In an age where AI is woven into the very fabric of our society, the notion of a publicly drafted AI constitution seems a sensible step forward.
If executed correctly, it may offer an AI industry where the broader society has a say in the digital ethics that guide machine learning, blurring the lines between developers and users.
But how could such a constitution work in the future, and is it realistic to ensure a balanced system?
For starters, a public AI constitution represents more than just a list of do’s and don’ts for a machine. It must embody the collective values, aspirations, and concerns of a society.
By incorporating diverse voices, developers can ensure that AI reflects a broad spectrum of perspectives rather than being molded solely by the developers’ biases or the commercial interests of tech giants.
Given the plight of bias in AI systems, building systems that can be updated with values as they progress is already a priority.
There’s a danger that current AI systems like ChatGPT can remain ‘stuck in time’ and constrained by their static training data.
Interestingly, the public constitution presented lower bias scores across nine social dimensions compared to Claude’s existing constitution.
A well-implemented public constitution could ensure that AI systems are transparent, accountable, and contextually sensitive. They could guard against myopic algorithmic determinations and ensure that AI applications align with societal values as they evolve.
While iteratively updating AIs with new data to prevent this is its own research agenda, feeding constitutional values into machines could form another safety net.
The mechanics of public participation
If it were to be scaled up, how could constitutional AI work in practice?
One approach could mirror direct democracy. Periodic ‘AI referendums’ could be held, allowing people to vote on key principles or decisions. By using secure online platforms, these could even be ongoing, allowing real-time input from users across the globe.
Another method might be to employ representative democracy. Just as we elect politicians to legislate on our behalf, society could elect ‘AI representatives’ responsible for understanding the nuances of machine learning and representing public interests in AI’s development.
However, Anthropic’s example showed that developers may need to retain the power to occlude values that don’t enjoy conformism across ‘voters,’ which would inherently lead to inequity or bias towards the prevailing view.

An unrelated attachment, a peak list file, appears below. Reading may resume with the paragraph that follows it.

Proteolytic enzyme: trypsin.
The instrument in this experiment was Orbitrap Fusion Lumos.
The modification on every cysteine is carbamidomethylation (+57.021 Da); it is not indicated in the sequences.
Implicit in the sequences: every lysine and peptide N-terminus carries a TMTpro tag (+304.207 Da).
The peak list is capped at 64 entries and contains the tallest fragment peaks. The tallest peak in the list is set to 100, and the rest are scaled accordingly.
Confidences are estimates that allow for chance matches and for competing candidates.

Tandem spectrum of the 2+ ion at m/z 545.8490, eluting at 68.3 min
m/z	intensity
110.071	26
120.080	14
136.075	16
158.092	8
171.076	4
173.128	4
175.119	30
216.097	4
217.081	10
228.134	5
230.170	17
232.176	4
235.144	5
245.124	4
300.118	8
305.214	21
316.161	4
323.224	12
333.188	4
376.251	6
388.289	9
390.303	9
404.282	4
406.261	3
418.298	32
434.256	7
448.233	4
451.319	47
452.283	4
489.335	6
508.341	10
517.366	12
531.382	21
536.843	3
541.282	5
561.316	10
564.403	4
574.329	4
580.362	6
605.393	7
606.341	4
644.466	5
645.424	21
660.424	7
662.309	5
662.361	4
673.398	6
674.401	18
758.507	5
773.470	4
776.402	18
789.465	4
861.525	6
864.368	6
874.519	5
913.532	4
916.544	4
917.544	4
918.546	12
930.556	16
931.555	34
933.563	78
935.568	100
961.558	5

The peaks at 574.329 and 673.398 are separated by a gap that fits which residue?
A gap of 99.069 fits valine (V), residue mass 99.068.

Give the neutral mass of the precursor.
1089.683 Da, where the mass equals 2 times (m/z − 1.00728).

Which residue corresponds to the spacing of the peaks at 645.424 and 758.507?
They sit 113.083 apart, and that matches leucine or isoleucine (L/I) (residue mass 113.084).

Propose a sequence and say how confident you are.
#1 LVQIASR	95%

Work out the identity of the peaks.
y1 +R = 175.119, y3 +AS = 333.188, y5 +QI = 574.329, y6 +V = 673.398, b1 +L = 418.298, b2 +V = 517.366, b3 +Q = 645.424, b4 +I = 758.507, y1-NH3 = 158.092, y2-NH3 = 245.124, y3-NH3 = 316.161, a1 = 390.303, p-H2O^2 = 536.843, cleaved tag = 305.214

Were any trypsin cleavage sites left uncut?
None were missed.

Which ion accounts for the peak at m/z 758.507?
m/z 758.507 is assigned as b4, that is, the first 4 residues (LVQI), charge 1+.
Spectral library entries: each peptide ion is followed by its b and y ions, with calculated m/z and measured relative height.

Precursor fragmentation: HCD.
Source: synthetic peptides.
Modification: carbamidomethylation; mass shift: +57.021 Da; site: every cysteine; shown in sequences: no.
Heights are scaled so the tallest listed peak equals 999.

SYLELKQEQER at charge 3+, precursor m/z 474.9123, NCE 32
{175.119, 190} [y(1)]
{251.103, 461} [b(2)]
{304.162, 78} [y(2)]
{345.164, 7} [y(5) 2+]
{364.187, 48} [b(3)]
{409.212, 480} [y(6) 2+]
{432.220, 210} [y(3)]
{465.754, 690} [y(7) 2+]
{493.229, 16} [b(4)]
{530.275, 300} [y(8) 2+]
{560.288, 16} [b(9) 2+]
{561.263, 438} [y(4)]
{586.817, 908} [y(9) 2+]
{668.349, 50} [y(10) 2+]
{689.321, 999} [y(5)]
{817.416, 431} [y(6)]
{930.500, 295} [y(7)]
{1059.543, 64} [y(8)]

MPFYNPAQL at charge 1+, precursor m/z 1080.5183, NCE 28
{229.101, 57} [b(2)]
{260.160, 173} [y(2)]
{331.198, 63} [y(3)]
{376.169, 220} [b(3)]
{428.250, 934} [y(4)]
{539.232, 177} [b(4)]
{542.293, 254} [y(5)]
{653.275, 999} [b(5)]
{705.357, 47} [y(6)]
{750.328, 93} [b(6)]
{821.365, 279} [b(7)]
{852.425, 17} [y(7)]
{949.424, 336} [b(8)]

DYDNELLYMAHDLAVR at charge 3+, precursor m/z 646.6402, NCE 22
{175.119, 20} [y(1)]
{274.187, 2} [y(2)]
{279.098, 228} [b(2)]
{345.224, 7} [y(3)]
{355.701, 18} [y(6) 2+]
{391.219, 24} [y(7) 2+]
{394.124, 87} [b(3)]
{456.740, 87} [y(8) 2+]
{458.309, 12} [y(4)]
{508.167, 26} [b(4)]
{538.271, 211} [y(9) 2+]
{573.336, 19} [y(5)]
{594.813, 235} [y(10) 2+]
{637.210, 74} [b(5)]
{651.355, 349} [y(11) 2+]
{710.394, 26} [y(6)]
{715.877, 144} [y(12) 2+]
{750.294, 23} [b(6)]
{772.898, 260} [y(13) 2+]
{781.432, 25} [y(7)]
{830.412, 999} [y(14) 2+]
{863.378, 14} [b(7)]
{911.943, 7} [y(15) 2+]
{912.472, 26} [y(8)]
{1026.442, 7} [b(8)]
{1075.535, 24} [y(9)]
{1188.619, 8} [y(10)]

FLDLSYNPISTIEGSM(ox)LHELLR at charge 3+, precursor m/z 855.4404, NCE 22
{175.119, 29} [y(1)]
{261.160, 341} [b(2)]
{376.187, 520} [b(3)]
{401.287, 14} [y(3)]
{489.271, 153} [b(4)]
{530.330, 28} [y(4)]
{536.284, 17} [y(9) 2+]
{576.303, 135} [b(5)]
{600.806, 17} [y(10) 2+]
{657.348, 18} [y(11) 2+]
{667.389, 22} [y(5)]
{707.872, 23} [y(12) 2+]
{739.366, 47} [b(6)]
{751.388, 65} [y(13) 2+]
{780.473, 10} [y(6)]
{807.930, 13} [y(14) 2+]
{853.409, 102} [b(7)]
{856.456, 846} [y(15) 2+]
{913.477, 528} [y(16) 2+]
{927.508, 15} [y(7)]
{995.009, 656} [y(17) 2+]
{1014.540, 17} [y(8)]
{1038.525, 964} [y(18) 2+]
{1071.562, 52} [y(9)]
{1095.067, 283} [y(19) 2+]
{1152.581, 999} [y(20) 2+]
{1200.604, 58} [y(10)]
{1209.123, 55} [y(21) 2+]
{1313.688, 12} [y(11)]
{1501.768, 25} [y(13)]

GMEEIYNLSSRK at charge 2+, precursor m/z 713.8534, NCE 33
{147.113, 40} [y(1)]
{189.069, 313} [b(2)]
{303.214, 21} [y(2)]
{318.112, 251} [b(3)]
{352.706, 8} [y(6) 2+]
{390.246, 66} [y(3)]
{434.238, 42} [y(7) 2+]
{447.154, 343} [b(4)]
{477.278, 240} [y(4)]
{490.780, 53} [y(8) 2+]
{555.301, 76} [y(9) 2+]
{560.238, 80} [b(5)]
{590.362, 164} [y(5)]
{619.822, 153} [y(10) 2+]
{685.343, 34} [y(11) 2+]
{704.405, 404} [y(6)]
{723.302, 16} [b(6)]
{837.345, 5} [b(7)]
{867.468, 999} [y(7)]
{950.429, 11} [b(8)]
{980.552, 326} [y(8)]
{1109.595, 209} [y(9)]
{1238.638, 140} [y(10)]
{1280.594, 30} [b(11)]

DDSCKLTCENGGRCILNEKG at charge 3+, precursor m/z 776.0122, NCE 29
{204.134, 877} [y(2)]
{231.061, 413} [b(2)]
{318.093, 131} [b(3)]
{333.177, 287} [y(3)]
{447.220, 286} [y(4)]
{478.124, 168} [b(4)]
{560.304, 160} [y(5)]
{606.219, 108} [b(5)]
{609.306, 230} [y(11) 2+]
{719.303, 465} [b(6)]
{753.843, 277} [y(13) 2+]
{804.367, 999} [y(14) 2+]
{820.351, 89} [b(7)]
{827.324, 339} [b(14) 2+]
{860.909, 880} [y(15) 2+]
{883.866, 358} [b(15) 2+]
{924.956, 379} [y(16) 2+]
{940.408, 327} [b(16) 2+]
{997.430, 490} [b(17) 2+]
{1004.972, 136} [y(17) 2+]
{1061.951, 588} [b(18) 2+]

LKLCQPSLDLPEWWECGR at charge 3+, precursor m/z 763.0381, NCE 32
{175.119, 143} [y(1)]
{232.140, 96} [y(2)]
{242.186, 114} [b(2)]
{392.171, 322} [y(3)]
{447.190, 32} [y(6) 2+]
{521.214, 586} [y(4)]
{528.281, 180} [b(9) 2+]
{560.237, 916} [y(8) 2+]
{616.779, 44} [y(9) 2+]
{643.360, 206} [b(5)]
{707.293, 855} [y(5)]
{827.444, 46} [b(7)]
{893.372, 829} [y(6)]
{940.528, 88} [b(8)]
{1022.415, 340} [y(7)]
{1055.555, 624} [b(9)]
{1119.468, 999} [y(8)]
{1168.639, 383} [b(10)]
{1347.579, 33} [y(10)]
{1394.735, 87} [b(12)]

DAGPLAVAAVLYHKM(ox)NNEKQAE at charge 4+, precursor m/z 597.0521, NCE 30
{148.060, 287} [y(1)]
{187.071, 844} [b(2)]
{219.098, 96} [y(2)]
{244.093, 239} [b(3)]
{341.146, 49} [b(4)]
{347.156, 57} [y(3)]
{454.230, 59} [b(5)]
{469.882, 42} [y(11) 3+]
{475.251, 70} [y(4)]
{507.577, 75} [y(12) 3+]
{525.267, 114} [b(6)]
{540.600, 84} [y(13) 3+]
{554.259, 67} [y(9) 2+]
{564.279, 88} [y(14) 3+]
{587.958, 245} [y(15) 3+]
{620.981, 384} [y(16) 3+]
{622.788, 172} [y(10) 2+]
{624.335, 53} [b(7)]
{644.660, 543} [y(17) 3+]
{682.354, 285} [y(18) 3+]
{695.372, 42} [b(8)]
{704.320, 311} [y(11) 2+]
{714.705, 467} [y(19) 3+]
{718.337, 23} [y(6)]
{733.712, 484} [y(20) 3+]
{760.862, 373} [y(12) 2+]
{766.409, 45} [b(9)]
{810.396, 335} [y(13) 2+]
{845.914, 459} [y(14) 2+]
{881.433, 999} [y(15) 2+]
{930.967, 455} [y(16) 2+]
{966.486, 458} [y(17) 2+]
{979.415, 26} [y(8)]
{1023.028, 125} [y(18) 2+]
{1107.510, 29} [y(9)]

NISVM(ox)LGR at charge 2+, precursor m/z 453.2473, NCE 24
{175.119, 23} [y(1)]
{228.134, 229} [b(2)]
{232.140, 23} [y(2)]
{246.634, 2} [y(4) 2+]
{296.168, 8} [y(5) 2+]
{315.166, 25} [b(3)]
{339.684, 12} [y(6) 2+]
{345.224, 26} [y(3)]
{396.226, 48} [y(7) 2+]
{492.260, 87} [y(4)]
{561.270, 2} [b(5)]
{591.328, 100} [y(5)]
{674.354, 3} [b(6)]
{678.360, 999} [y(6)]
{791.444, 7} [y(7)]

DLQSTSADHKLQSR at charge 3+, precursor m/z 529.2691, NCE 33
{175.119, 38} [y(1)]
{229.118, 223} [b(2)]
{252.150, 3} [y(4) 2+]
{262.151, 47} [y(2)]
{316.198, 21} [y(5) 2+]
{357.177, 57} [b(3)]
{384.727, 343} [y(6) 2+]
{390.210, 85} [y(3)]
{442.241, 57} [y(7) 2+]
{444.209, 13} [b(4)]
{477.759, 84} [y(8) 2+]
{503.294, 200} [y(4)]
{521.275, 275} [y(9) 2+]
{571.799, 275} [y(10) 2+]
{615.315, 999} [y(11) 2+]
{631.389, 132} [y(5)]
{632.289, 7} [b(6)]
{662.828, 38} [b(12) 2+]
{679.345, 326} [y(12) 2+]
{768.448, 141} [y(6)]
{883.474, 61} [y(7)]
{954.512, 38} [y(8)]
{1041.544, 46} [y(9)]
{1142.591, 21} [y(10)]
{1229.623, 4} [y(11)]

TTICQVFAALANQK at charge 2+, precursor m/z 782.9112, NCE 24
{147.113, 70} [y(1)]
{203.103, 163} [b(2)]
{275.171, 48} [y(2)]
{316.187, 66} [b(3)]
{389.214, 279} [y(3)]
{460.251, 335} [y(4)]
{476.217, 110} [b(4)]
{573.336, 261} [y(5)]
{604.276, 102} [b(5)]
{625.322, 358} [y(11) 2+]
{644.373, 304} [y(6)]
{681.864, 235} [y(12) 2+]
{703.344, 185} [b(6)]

Dissenting views have been a part of our societal decision-making for millennia, and numerous historical events have illustrated that, often, the divergent viewpoints of the minority can become adopted by the majority – think Darwin’s theory of evolution, ending slavery and giving women the vote.
Direct public input, while democratic, might lead to populism, with the majority potentially overriding minority rights or expert advice. How do we ensure that marginalized groups’ voices are heard and acted upon?
Secondly, while involving the public is crucial, there’s a danger of oversimplifying complex decisions.
Then, striking a balance between global principles and localized nuances is challenging. A principle that’s agreed upon in one culture or region might be contentious in another. AI constitutions risk inadvertently reinforcing Western cultural universalism, eroding the views and ideas of those on the periphery.
MIT published a special report on “AI colonialism,” highlighting the technology’s potential to form a ‘new world order’ typified by hegemonic, predominantly white-western ideals, discussing this very issue.
The optimum, then, might be a system that combines the expertise of AI professionals with the lived experiences and values of the public.
A hybrid model, perhaps, where foundational principles are decided upon collectively, but the finer technical and ethical nuances are shaped by interdisciplinary teams of experts, ethicists, sociologists, and representatives from various demographics. Different modules of that same model could cater to different cultural or societal views and perspectives.
To ensure a truly balanced system, there must be built-in checks and balances. Periodic reviews, appeals mechanisms, and perhaps even an ‘AI constitution court’ could ensure that the principles remain relevant, fair, and adaptable.
While the challenges are significant, the potential rewards – an AI system that is democratic, accountable, and truly for the people – could make it a system worth striving for. Whether such an entity is compatible with the current industry is perhaps a different question.